It's getting cold again! The holiday season is upon us and winter sport lovers are rubbing their hands in excitement for the upcoming snow. There is a lot to look forward to. But as Mainers know, our long winter is only enjoyable if you prepare for it.
With decreasing temperatures, the incidence and risk of frostbites increase and it is always useful to have a working knowledge of how to manage them when they occur.
A frostbite consists of damage to a body part caused by cold and it can occur on a spectrum of very mild to very severe and limb threatening. It is most common on the ears, the nose, cheeks, chin, fingers, and toes. The skin affected usually initially looks white and feels numb. It also tends to feel hard or waxy. Patients who are affected usually have trouble moving the area. Occasionally, you might see blisters which contain blood in them. Most severe frostbites will exhibit dark areas that signify necrosis and tissue loss.
What to do when you suspect a person has frostbite? The first step is always to move them to a warmer area and take off any wet clothing. The affected organ needs to be submerged in a warm bath. The water temperature should be comfortable enough for a non-affected person to touch. Avoid hot water. If water is not available, use body heat such as armpits or your own hands.
Avoid doing some things that will make the frostbite worse such as walking on feet that have frostbite, using flame or a stove to warm the area as numb skin may burn very easily or even rubbing the area. You also want to avoid re-exposing the area to the cold as this will exacerbate the tissue damage.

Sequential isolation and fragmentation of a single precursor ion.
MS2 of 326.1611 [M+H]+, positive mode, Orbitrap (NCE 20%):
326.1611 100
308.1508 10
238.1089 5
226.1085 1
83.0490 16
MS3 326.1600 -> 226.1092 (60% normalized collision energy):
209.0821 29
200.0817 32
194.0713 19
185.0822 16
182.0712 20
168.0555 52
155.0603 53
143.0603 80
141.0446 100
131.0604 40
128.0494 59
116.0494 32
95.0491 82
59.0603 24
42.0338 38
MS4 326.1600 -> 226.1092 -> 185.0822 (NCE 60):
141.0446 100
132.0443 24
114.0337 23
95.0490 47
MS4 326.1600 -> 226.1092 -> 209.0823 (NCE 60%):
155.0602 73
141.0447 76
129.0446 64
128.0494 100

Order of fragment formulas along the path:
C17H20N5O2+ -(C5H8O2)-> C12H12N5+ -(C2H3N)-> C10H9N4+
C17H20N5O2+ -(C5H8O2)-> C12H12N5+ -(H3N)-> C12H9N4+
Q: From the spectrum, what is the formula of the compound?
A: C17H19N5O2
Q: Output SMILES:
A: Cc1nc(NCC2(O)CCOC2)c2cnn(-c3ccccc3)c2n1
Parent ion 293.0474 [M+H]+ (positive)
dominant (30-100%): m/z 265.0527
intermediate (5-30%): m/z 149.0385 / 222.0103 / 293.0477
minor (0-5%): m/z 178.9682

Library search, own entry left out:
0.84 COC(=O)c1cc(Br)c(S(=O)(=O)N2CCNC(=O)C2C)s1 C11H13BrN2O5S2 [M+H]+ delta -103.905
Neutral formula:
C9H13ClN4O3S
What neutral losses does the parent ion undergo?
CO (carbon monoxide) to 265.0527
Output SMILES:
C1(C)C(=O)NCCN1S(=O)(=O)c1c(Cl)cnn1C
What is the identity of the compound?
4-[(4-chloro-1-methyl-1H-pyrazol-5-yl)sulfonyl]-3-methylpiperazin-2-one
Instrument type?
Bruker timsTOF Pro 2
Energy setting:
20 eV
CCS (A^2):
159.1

If you notice that the affected area is large or it does not go back to normal within a few minutes, you should seek medical care. Doctors can help frostbite by providing pain control as this can be a very painful condition. When frostbite is very severe, it may be of benefit to get medication that improves the blood flow to the affected area such as t-PA or Iloprost. Not everyone is a candidate but these are medications that can only be administered in a hospital setting.
Tissue that is injured by frostbite is very vulnerable to bacteria in the soil and a tetanus shot may be indicated. Also if an infection were to occur, doctors may have to give antibiotics. In very severe cases, when tissue loss is irreversible, an amputation may be indicated to prevent infection from progressing.
But as always with injury and trauma, the best treatment is prevention. It is crucial to not expose ourselves to this danger as the temperatures decrease. Arm yourselves with hats, mittens, goggles and layers of clothing. I always stress avoiding alertness-affecting substances when you are facing the elements and knowing the weather. You could also get frostbite indoors if you expose a body part to ice or severe cold.
Enjoy the upcoming winter and stay safe.